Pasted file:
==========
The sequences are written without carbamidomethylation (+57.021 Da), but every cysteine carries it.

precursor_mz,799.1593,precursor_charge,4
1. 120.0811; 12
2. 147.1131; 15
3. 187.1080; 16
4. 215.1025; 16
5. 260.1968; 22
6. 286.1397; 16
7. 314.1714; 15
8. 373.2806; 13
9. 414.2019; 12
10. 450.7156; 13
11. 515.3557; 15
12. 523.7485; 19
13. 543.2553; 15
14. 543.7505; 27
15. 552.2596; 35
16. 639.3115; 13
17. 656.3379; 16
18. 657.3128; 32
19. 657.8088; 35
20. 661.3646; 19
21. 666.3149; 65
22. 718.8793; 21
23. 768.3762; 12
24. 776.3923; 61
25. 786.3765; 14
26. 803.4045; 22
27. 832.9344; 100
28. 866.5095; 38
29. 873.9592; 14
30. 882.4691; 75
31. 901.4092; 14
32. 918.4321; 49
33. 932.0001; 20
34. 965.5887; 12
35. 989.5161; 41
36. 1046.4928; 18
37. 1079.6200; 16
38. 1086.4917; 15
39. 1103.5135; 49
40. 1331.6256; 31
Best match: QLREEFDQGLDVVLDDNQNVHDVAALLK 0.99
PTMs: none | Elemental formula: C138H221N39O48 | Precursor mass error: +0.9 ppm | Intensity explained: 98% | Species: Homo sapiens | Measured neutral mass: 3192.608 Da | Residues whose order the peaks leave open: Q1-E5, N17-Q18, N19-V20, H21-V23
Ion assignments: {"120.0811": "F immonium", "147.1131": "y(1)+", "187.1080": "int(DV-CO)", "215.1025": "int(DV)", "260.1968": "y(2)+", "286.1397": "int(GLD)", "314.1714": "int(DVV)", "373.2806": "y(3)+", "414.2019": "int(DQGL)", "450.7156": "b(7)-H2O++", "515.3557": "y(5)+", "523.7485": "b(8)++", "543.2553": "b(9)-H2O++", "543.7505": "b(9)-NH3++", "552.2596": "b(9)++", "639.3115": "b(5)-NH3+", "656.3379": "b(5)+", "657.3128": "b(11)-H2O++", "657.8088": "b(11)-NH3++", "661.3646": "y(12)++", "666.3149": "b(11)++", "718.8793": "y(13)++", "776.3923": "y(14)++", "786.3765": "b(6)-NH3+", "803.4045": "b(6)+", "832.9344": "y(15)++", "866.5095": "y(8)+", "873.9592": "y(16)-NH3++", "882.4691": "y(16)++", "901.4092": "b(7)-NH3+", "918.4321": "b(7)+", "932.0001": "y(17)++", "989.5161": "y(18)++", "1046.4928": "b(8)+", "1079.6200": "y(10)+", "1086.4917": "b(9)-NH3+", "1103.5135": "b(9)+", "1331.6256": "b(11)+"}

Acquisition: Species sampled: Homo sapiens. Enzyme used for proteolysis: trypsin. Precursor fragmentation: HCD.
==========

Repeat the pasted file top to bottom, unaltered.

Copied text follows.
The sequences are written without carbamidomethylation (+57.021 Da), but every cysteine carries it.

precursor_mz,799.1593,precursor_charge,4
1. 120.0811; 12
2. 147.1131; 15
3. 187.1080; 16
4. 215.1025; 16
5. 260.1968; 22
6. 286.1397; 16
7. 314.1714; 15
8. 373.2806; 13
9. 414.2019; 12
10. 450.7156; 13
11. 515.3557; 15
12. 523.7485; 19
13. 543.2553; 15
14. 543.7505; 27
15. 552.2596; 35
16. 639.3115; 13
17. 656.3379; 16
18. 657.3128; 32
19. 657.8088; 35
20. 661.3646; 19
21. 666.3149; 65
22. 718.8793; 21
23. 768.3762; 12
24. 776.3923; 61
25. 786.3765; 14
26. 803.4045; 22
27. 832.9344; 100
28. 866.5095; 38
29. 873.9592; 14
30. 882.4691; 75
31. 901.4092; 14
32. 918.4321; 49
33. 932.0001; 20
34. 965.5887; 12
35. 989.5161; 41
36. 1046.4928; 18
37. 1079.6200; 16
38. 1086.4917; 15
39. 1103.5135; 49
40. 1331.6256; 31
Best match: QLREEFDQGLDVVLDDNQNVHDVAALLK 0.99
PTMs: none | Elemental formula: C138H221N39O48 | Precursor mass error: +0.9 ppm | Intensity explained: 98% | Species: Homo sapiens | Measured neutral mass: 3192.608 Da | Residues whose order the peaks leave open: Q1-E5, N17-Q18, N19-V20, H21-V23
Ion assignments: {"120.0811": "F immonium", "147.1131": "y(1)+", "187.1080": "int(DV-CO)", "215.1025": "int(DV)", "260.1968": "y(2)+", "286.1397": "int(GLD)", "314.1714": "int(DVV)", "373.2806": "y(3)+", "414.2019": "int(DQGL)", "450.7156": "b(7)-H2O++", "515.3557": "y(5)+", "523.7485": "b(8)++", "543.2553": "b(9)-H2O++", "543.7505": "b(9)-NH3++", "552.2596": "b(9)++", "639.3115": "b(5)-NH3+", "656.3379": "b(5)+", "657.3128": "b(11)-H2O++", "657.8088": "b(11)-NH3++", "661.3646": "y(12)++", "666.3149": "b(11)++", "718.8793": "y(13)++", "776.3923": "y(14)++", "786.3765": "b(6)-NH3+", "803.4045": "b(6)+", "832.9344": "y(15)++", "866.5095": "y(8)+", "873.9592": "y(16)-NH3++", "882.4691": "y(16)++", "901.4092": "b(7)-NH3+", "918.4321": "b(7)+", "932.0001": "y(17)++", "989.5161": "y(18)++", "1046.4928": "b(8)+", "1079.6200": "y(10)+", "1086.4917": "b(9)-NH3+", "1103.5135": "b(9)+", "1331.6256": "b(11)+"}

Acquisition: Species sampled: Homo sapiens. Enzyme used for proteolysis: trypsin. Precursor fragmentation: HCD.